Monday, December 04, 2017

Can General William Franklin's Crampton's Gap HQ be saved?

The circa-1820 Shafer house was Union General William B. Franklin's headquarters
during the Battle of Crampton's Gap on Sept. 14, 1862.
(CLICK ON ALL IMAGES TO ENLARGE.)
The Burkittsville Preservation Association aims to restore the historic property.
Like this blog on Facebook.

From the outside, the old brick house near Burkittsville, Md., looks like it belonged in The Blair Witch Project, the 1999 horror film set in the hamlet at the foot of South Mountain.

Union General William B. Franklin, the
 VI Corps commander, made his headquarters
at Martin Shafer's farmhouse, about a mile east of
Burkittsville, Md., during Battle of Crampton's Gap. 
(Photo illustration courtesy Paul Mitchell)
Yellow paint on the exterior is peeling, and the foundation and walls badly need expert repair. Several outside window panes are broken, perhaps victims of wayward youths. A large board covers the front entrance to a post-Civil War addition, an effort to keep out vandals. And next to the ancient brown door on the creaky front porch, a sign near a recently placed holiday wreath warns: "No Trespassing. This is Historic Private  Property."

More than 155 years ago, this circa-1820 house at the corner of Gapland and Catholic Church roads was the setting for momentous events. In September 1862, thousands of soldiers in the Union Army's VI Corps camped in the fields surrounding Martin Shafer's house, about a mile east of Burkittsville. As cannon boomed nearby, Union General William B. Franklin established his headquarters on the property on the afternoon of Sept. 14. The 39-year-old corps commander, a career soldier and expert engineer, apparently made himself at home, enjoying a meal and smoking cigars in the yard with fellow generals Baldy Smith, Winfield Scott Hancock and Henry Slocum, among other VI Corps brass.

From a broken window inside the house, a view
 of South Mountain, where the armies
clashed on Sept. 14, 1862. The hamlet of
 Burkittsville, Md., is a mile down the road.
Meanwhile, about two miles away at Crampton's Gap on South Mountain, vastly outnumbered Confederates under the command of General Howell Cobb awaited Franklin's soldiers, who used the Shafer farm as a staging area. After several fits and starts, the Federals routed the enemy in the key but often forgotten Maryland Campaign clash. Three days later, the armies would fight again nearby at Sharpsburg, Md., during the much more costly Battle of Antietam.

After years of neglect, the property was donated in September 2016 by a relative of its last owner to the Burkittsville Preservation Association, which aims to restore it and make it a tourist attraction in the Civil War-rich area. The BPA, led by Paul Gilligan, faces significant challenges, not the least of which are financial. In addition to suffering from old age, the house has been abused by squatters and other trespassers. The outbuildings -- a Pennsylvania-style bank barn, meat house and a well house -- also need significant repairs. Total cost to save the property could perhaps top $1 million. (If you wish to donate money to help save the property, go to the donation section of the BPA site.) Preservation Maryland is also involved in the effort to save the Shafer farm.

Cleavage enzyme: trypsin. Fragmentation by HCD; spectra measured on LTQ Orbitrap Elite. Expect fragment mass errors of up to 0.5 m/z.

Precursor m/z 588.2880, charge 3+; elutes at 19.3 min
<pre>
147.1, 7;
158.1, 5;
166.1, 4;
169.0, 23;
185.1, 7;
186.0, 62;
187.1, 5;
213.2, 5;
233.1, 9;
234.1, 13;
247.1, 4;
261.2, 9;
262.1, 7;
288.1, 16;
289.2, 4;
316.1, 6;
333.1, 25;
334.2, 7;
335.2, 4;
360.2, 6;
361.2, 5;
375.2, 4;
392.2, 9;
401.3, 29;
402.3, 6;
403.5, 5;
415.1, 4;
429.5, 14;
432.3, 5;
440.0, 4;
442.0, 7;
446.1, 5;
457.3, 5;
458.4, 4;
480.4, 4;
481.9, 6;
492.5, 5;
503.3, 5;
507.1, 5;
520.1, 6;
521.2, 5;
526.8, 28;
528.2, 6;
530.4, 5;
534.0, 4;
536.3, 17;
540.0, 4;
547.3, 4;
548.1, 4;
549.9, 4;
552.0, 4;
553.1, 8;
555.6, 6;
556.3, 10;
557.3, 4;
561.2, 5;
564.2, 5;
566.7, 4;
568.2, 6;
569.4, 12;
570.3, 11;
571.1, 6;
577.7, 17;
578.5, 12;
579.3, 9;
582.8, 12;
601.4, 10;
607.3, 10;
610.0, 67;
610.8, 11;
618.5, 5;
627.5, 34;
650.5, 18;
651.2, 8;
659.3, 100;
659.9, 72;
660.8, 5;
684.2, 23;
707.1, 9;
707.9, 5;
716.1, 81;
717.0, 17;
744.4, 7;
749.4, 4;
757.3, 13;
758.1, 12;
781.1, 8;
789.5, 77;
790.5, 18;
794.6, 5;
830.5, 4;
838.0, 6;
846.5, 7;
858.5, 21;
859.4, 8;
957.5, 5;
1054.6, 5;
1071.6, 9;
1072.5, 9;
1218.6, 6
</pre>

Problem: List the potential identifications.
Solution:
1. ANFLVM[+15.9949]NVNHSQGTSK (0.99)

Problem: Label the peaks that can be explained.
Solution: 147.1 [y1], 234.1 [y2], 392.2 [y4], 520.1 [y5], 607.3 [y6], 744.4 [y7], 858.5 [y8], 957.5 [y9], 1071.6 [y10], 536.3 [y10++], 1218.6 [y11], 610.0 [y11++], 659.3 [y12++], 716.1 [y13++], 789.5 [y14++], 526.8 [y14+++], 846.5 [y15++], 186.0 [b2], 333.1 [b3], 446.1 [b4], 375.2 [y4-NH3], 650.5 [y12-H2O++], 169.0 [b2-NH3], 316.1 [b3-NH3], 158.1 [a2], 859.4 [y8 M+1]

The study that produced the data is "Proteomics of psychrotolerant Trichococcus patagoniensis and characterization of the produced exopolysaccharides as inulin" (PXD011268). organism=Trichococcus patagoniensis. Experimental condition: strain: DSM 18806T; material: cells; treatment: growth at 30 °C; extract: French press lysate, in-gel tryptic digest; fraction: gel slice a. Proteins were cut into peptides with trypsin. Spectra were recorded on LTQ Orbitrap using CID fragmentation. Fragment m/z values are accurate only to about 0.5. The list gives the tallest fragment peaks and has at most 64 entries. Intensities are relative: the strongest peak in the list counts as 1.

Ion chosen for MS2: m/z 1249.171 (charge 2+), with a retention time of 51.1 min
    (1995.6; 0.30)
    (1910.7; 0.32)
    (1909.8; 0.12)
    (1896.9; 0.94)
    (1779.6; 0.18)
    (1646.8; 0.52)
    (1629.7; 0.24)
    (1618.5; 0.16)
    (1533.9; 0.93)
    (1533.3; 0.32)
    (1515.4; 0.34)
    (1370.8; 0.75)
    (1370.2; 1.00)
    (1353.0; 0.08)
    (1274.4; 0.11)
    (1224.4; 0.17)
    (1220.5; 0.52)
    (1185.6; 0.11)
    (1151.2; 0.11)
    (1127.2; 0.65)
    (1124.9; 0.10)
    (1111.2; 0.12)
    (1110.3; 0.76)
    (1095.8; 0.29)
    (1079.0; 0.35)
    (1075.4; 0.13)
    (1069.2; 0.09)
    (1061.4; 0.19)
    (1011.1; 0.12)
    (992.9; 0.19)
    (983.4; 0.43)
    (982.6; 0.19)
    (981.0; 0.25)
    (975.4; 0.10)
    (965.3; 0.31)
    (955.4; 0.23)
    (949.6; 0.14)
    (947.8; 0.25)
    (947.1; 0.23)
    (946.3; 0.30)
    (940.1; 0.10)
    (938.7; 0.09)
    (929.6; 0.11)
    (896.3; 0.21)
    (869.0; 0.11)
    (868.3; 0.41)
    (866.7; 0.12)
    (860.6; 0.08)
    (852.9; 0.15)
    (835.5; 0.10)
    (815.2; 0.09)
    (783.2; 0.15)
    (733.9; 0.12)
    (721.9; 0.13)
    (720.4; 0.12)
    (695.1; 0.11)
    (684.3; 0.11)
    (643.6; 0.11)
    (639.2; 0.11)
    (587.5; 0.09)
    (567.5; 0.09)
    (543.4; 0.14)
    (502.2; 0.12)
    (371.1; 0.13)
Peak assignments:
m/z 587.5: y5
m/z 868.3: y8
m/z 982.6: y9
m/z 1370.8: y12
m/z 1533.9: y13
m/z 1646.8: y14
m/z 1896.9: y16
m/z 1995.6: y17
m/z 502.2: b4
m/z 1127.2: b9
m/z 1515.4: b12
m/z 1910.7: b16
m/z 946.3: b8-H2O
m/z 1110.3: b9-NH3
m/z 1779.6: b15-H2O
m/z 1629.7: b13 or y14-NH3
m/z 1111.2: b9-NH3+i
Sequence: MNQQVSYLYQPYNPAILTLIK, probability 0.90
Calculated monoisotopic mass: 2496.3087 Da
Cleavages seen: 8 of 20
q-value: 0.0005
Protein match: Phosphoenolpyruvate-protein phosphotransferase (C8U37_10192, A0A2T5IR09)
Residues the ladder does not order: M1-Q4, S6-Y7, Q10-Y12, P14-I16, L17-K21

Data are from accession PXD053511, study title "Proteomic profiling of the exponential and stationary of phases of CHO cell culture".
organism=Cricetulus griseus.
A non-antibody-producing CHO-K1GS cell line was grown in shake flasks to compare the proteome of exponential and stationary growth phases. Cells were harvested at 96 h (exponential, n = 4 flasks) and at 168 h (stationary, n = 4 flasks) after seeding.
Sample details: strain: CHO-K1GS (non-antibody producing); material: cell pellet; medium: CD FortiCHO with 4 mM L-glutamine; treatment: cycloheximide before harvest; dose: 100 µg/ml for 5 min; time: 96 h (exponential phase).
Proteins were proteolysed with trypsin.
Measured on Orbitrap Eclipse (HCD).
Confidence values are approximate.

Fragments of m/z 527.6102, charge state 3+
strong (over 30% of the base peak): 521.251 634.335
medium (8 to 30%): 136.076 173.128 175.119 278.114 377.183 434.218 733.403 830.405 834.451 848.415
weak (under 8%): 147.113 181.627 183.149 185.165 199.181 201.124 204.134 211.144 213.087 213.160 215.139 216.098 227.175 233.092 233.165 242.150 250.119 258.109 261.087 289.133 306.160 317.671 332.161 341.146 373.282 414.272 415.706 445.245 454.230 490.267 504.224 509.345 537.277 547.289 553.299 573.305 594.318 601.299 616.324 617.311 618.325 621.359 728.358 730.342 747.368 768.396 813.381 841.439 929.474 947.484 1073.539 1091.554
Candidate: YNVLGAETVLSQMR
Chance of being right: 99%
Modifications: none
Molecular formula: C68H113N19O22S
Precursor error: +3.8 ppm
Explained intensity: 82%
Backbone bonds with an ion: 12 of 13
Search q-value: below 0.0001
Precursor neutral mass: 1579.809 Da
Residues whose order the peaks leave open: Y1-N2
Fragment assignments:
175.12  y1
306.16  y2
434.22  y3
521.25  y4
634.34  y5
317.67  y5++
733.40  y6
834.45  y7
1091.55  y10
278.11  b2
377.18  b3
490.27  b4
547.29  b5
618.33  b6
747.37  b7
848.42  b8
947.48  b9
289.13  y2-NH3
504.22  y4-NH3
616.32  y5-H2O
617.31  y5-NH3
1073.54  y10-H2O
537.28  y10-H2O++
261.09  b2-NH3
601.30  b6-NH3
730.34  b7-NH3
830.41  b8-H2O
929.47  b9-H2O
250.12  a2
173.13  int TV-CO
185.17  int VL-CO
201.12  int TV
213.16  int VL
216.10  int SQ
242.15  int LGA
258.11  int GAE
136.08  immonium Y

GOOGLE STREET VIEW: Explore the area near Shafer house.

While the stunningly beautiful area surrounding the Shafer farm looks much as it did in 1862, the  farmhouse is much changed since the Civil War. Volunteers have made significant outside repairs and removed heaps of trash and other debris from inside the once-stately home, a veritable time capsule. Among the items discovered inside was a late-19th century William Jennings Bryan political pin.

A bottle of DDT, the
long-banned  insecticide,
on a shelf.
A recent visit inside the house revealed damage done by vandals,  time and nature. Graffiti defaces walls and a door. Perhaps a target of thieves, an old fireplace mantle is loosened from its moorings. A bird's nest rests on a beam in a small room. On the floor in an upstairs room, damage caused by an attempt to light a fire is apparent. Cracks snake their way through interior walls.

On my impromptu tour with BPA board member Todd Remaley, I examined curiosities. Covered with dust, an old brown bottle of DDT, the long-banned insecticide, stands on a dusty shelf. In the attic, beams are numbered with Roman numerals, a common construction practice long ago. In a downstairs room, perhaps the very one where Franklin met with Union commanders in 1862, four old ironing boards rest against a wall. Were they used by the most recent owner, who may have used the house as a laundry during the Depression?

Of course, many other questions remain: What would an archaeological study of the property reveal? Where are accounts of soldiers who briefly made the Shafer property home in the fall of 1862? What other secrets does the house, last lived in in 2000, hold?

But the greatest question is this one: Can this historic property really be saved for future generations?

Have something to add (or correct) in this post? E-mail me here.

The well house (left) and meat house in the backyard.
The meat house must be stabilized.
The foundation and walls of the house need significant repairs.
Front entrance to the Shafer farmhouse.
A downstairs room shows the ravages of time.
An apparent target of a thief, the fireplace mantle is loosened from its moorings.

An old mirror in a downstairs room reflects recent visitors.
Roman numerals carved into ancient attic beams.

4 comments:

  1. Thanks for posting this information, John!

    Keith Murray, BPA Board Member and Webmaster

    ReplyDelete
  2. You bet, Keith. Best of luck on your project to save history.

    ReplyDelete
  3. Anonymous9:53 PM

    Keep up the excellent work brother!

    ReplyDelete
    Replies
    1. Keeping history alive...

      Delete